Final seeding push brings small increase in planted acres

·2 min read

Recent strong winds and heavy rains in Manitoba have caused most producers to fall behind schedule in seeding and spraying.

Seeding progress has reached 91 per cent, and any crops being seeded now are mostly going to be used for animal feed.

Strong winds and heavy rains in the Westman region resulted in washed out roads in the rural municipalities of Oakview and Souris-Glenwood. Thunderstorms brought upwards of 100 millimetres of rain in the RM of Prairie View near Binscarth, Foxwarren and Angusville.

Some areas will have to be taken out of production because of overland flooding and ponding issues caused by excessive rainfall which has led to overland flooding and ponding in some areas.

Bill Campbell, president of Keystone Agricultural Producers of Manitoba (KAP), said most soil moisture conditions are full across the province.

"Any more precipitation will certainly add to the challenges of getting equipment on the field, and that may really affect the timing and application of our herbicides."

Farmers are also dealing with flea beetle issues, with some having to reseed because of the pests. It’s another factor, including the excessive heat of the past few days, that has led to less than ideal spraying conditions. Campbell says he’s impressed with the grit, determination and altruism of local producers in the face of such challenges.

"We’ve really struggled, but we’ve really put forth a very valiant effort to get our crop in, with regards to changing some of our plans, being able to cope with the conditions, utilizing extended hours and resources, and neighbours helping out neighbours."

Tim Waldner, a producer with Holmfield Colony Farms Ltd. in Killarney-Turtle Mountain, said seeding is down about five per cent this year.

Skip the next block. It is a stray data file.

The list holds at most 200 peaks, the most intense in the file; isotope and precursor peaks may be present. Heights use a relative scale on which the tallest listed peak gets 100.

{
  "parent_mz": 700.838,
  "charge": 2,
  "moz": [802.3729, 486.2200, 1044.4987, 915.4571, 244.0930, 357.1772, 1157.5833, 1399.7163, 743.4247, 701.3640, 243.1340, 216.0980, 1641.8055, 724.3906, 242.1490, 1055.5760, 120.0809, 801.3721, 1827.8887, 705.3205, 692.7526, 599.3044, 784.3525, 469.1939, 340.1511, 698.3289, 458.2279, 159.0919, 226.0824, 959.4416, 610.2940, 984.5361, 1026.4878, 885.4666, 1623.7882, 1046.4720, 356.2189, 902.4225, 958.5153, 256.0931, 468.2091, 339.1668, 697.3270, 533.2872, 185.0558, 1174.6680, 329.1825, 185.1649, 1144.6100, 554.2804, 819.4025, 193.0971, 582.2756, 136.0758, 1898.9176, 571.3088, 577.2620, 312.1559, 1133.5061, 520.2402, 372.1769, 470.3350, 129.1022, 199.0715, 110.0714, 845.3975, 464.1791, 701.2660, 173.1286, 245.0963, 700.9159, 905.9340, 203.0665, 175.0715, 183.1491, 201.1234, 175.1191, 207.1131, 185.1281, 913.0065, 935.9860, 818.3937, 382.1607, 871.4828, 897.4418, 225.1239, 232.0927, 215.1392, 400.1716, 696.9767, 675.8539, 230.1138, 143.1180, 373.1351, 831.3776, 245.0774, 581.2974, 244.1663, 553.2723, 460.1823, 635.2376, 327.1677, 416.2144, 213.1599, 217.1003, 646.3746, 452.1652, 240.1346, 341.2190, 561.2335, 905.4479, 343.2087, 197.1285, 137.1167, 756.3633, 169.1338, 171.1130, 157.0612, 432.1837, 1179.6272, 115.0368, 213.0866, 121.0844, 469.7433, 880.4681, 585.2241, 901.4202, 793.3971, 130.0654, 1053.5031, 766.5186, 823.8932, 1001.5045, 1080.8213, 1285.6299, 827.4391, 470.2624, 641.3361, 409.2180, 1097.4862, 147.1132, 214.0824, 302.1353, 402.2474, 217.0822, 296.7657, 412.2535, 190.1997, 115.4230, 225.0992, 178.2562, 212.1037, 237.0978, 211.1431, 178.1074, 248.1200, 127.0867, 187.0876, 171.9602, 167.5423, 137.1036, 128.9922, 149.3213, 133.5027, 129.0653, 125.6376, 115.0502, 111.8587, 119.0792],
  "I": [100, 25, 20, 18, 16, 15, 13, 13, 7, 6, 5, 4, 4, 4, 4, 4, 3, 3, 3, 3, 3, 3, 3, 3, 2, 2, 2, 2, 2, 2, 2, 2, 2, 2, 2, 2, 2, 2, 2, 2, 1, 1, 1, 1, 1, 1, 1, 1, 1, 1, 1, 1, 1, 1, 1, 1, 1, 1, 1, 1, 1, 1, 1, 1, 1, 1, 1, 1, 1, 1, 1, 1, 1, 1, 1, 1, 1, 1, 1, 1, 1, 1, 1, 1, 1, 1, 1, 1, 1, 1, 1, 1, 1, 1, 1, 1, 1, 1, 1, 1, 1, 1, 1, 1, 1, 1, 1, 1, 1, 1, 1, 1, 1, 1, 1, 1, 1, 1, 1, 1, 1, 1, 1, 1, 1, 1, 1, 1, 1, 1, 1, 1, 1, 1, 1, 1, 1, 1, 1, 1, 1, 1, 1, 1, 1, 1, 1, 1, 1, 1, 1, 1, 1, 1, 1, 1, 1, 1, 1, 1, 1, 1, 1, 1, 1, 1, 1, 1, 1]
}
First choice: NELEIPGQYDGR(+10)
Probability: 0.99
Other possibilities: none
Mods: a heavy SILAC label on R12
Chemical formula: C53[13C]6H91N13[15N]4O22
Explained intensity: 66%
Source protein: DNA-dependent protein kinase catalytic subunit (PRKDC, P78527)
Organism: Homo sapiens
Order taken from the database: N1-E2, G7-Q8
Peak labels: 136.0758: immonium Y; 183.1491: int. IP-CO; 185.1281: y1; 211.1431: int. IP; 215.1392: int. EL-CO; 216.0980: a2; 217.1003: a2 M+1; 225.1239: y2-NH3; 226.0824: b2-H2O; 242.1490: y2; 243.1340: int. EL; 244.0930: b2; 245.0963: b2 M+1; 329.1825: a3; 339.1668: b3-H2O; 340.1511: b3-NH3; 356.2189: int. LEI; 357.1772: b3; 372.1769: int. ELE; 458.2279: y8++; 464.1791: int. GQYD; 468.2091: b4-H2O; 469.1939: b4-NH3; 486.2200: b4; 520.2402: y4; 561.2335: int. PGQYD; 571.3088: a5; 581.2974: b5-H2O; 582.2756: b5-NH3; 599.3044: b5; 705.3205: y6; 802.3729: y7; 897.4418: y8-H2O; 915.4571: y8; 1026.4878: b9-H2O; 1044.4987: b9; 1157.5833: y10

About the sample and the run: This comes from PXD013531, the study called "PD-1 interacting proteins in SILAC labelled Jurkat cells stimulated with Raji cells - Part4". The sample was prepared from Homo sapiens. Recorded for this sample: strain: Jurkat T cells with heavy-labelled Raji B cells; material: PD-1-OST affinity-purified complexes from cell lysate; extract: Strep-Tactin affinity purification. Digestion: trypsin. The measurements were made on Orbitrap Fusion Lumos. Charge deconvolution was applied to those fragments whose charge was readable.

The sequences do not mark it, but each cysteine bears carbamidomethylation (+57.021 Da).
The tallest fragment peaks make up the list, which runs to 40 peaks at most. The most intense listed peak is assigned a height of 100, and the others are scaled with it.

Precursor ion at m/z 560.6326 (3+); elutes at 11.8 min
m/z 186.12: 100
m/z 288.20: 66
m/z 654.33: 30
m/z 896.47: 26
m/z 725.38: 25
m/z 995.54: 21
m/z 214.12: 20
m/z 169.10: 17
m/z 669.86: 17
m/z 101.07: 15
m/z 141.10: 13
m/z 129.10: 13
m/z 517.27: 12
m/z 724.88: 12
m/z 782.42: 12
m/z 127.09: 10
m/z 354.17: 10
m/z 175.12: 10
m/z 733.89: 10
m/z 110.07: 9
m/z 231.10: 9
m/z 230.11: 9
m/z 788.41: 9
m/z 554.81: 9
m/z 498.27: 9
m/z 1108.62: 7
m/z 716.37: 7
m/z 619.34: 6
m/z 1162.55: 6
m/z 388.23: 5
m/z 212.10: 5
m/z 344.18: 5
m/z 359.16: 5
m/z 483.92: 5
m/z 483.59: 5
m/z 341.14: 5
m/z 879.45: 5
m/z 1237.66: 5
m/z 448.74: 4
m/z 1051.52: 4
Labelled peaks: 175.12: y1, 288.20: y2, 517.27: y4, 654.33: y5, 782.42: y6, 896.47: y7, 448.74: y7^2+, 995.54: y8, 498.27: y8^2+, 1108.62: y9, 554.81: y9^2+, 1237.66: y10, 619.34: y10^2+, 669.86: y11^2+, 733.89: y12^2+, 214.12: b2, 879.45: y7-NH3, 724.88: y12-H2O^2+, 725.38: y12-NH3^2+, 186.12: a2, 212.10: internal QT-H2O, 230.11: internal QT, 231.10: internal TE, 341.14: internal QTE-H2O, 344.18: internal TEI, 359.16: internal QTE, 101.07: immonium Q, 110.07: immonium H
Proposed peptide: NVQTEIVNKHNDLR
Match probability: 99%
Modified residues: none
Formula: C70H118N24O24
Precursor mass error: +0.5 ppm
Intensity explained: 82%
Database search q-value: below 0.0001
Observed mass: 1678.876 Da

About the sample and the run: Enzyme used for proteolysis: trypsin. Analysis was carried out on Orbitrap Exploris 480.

"We got more rain than we needed. The first four inches were welcome, but so far we’ve gotten 230 mm. That’s nine inches of rain already, which is probably four or five more than we need."

Waldner said the most pressing issue, however, hasn’t been the rainfall. Many producers had to stop spraying and deal with destruction caused by canola beetles.

"The wet weather itself didn’t really affect us in seeding. It was more the wind and fighting canola beetles."

With weather and pest challenges, along with higher seed prices, it would be easy to look at the coming growing season with trepidation, but Waldner said he’s not as far behind as last year.

Dry conditions and record high temperatures meant that even though the seeding got done on time in the spring of 2021, it took a while for the crops to emerge.

All in all, he said he believes there’s reason to be hopeful about the future.

"A farmer should always be optimistic. If not, he shouldn’t be a farmer."

Miranda Leybourne, Local Journalism Initiative Reporter, Brandon Sun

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